Low-level on-going exposure to naturally found Manganese in drinking water could cause intellectual impairment in children.
Manganese is commonly present in drinking water and was previously considered to be more of an aesthetic nuisance rather than a health risk.
One study, published by Bouchard et al. carried out in communities in Quebec, Canada, found a 6.2 intelligence quotient (IQ) point difference between children in areas with the lowest and the highest levels of Manganese in post-treatment drinking water. They associated a 10x increase in Manganese with a decrease of 2.4 IQ points.
It is an essential nutrient, but in excess, it can be a potent neurotoxicant. Despite the common occurrence of manganese in groundwater, the risks associated with this source of exposure are largely unknown. Manganese is a naturally occurring element and one of the most abundant metals in the earth’s crust.
The data was adjusted to eliminate potentially confounding factors such as intake through food and socio-economic circumstances.
The study included 362 children 6-13 years of age living in communities supplied by groundwater and Mn was present at levels between 1 – 2700 ppb (parts per billion) with the median measurement being 34 ppb.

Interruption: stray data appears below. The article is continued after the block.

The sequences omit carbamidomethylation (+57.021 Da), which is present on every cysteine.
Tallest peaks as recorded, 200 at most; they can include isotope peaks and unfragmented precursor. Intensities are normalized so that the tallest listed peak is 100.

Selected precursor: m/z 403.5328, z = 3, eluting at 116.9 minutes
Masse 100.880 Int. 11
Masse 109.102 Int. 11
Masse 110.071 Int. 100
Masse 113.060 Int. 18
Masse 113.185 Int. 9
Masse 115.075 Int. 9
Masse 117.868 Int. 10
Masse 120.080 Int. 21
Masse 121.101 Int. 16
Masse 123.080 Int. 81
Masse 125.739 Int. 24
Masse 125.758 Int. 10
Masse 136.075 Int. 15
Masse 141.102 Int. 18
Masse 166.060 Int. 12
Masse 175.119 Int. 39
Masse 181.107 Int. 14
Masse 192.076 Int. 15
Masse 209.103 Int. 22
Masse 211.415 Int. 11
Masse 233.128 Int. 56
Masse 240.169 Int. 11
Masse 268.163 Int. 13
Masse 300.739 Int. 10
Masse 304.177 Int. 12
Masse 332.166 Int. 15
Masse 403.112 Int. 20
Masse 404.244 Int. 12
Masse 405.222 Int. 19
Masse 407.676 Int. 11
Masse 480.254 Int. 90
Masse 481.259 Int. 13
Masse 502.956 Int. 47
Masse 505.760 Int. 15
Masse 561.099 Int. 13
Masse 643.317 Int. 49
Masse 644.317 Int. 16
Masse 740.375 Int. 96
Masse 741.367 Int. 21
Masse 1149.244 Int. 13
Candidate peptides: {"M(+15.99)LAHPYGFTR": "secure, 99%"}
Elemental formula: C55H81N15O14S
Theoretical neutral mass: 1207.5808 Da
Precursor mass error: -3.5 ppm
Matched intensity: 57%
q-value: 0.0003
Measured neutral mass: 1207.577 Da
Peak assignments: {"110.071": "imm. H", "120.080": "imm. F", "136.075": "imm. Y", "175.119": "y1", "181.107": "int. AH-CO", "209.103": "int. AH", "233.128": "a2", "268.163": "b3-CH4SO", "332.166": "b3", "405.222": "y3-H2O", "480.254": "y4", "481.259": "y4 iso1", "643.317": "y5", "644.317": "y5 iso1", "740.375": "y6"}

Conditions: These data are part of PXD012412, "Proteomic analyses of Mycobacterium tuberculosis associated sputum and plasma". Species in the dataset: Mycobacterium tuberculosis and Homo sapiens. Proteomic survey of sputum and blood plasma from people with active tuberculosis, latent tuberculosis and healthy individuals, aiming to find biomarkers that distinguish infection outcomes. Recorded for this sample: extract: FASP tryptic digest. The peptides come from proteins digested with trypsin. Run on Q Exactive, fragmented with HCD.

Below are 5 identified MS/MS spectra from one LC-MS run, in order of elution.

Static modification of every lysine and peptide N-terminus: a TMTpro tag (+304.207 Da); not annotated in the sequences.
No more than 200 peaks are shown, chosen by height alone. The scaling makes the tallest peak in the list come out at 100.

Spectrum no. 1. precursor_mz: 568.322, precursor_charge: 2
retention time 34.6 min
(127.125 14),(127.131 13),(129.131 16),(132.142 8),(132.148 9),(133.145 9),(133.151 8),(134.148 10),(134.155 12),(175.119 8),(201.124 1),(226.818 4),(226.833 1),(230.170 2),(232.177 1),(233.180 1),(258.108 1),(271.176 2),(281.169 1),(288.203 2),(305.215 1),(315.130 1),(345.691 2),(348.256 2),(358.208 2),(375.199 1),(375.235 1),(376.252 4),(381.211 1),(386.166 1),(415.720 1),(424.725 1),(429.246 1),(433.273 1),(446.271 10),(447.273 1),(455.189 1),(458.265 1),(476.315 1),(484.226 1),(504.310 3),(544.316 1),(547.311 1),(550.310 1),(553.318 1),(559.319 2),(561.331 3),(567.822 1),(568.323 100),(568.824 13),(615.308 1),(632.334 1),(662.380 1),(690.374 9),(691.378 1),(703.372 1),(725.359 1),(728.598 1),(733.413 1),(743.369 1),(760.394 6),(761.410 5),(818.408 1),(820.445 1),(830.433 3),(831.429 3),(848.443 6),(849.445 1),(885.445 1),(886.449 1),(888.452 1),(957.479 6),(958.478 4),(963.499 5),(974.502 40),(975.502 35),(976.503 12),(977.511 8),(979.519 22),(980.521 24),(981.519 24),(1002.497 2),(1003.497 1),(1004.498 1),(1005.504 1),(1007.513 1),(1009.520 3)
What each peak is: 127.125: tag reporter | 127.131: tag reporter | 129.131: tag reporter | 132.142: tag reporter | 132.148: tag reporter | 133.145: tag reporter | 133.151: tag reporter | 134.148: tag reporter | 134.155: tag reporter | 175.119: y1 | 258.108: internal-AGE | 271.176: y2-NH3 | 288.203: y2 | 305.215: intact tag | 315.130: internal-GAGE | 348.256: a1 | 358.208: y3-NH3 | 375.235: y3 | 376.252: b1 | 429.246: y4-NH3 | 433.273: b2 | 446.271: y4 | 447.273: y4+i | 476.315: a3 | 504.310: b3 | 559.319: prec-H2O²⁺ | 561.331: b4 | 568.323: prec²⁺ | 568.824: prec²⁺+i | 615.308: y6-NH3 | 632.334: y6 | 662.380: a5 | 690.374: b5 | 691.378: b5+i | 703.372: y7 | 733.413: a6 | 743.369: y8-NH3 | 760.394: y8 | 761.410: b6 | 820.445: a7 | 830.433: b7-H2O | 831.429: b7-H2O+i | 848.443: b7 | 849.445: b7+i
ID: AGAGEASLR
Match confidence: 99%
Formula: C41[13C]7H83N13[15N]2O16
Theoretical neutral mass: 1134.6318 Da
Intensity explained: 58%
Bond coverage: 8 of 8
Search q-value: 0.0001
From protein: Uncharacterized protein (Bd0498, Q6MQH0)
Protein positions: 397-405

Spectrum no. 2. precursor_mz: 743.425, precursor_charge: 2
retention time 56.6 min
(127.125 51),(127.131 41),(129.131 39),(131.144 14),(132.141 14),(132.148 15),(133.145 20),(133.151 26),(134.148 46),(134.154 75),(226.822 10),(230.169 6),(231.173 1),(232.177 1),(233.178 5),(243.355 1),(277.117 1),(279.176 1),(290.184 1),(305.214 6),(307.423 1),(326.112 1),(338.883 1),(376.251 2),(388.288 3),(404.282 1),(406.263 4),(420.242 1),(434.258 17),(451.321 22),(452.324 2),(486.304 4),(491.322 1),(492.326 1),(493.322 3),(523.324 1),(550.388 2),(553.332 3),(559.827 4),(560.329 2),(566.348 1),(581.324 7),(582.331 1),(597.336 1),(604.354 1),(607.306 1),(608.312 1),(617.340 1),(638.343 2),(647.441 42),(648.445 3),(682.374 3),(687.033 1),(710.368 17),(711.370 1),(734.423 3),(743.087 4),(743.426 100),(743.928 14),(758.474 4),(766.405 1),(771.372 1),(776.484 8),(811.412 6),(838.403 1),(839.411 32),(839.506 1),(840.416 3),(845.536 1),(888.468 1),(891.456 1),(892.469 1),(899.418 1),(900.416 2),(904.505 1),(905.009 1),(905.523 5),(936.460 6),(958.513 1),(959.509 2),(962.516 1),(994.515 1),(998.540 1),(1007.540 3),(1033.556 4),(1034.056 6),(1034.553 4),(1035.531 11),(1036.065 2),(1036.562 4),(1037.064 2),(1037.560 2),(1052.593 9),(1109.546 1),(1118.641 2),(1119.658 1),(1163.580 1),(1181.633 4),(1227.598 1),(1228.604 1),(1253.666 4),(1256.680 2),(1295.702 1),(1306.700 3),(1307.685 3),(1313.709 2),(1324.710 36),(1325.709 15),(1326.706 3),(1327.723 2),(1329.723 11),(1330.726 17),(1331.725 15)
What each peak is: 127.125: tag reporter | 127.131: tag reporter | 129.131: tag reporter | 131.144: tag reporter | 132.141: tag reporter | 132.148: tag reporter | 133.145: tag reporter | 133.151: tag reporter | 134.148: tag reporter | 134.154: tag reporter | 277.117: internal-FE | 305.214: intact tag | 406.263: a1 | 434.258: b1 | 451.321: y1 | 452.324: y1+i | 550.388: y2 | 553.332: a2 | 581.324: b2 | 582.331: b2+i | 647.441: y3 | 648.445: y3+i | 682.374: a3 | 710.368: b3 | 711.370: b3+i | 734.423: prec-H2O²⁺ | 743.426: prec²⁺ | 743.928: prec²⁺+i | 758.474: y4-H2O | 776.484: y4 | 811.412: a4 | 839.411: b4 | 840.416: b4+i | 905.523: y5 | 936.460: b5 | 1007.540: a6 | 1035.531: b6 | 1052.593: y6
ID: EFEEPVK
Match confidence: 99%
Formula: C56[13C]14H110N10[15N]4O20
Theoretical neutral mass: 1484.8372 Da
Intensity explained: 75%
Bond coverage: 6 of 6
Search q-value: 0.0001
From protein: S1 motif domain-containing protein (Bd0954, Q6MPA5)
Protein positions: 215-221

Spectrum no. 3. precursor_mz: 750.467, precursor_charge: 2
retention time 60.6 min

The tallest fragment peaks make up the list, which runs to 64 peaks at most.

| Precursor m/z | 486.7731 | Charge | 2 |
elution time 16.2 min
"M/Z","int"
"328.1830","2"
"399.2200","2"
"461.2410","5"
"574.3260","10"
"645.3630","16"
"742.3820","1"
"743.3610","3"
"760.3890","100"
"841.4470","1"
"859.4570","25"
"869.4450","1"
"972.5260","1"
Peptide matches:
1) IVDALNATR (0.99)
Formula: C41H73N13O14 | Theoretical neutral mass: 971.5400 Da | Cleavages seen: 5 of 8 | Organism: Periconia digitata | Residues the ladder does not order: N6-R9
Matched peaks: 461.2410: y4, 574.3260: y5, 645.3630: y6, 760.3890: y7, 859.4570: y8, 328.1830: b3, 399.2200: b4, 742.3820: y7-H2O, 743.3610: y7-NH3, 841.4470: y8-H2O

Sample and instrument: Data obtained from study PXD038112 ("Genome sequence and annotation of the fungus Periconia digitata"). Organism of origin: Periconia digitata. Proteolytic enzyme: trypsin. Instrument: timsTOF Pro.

The World Health Organisation guideline level is set at 400 g/l or ppb (parts per billion) – the standard in the UK and US is set at 50 ppb. Although the 50 ppb standard is rarely exceeded in UK municipal supplies largely due to enhanced water treatment in known high Manganese zones, including the regular cleaning of reservoirs and the associated removal of Iron and Manganese bio-fouling with products such as our PM cleaning chemicals. The levels of Manganese in private water supplies are less closely monitored, though, and the 50ppb level is commonly exceeded in some areas.
The findings were consistent with two previous studies carried out in China and Bangladesh which also examined levels of drinking water manganese and related cognitive deficits in children.
The authors believe these findings are of great concern and even low-level, chronic exposure to manganese from drinking water is associated with significant intellectual impairments in children and they call for national and international guidelines for safe manganese in water to be revisited.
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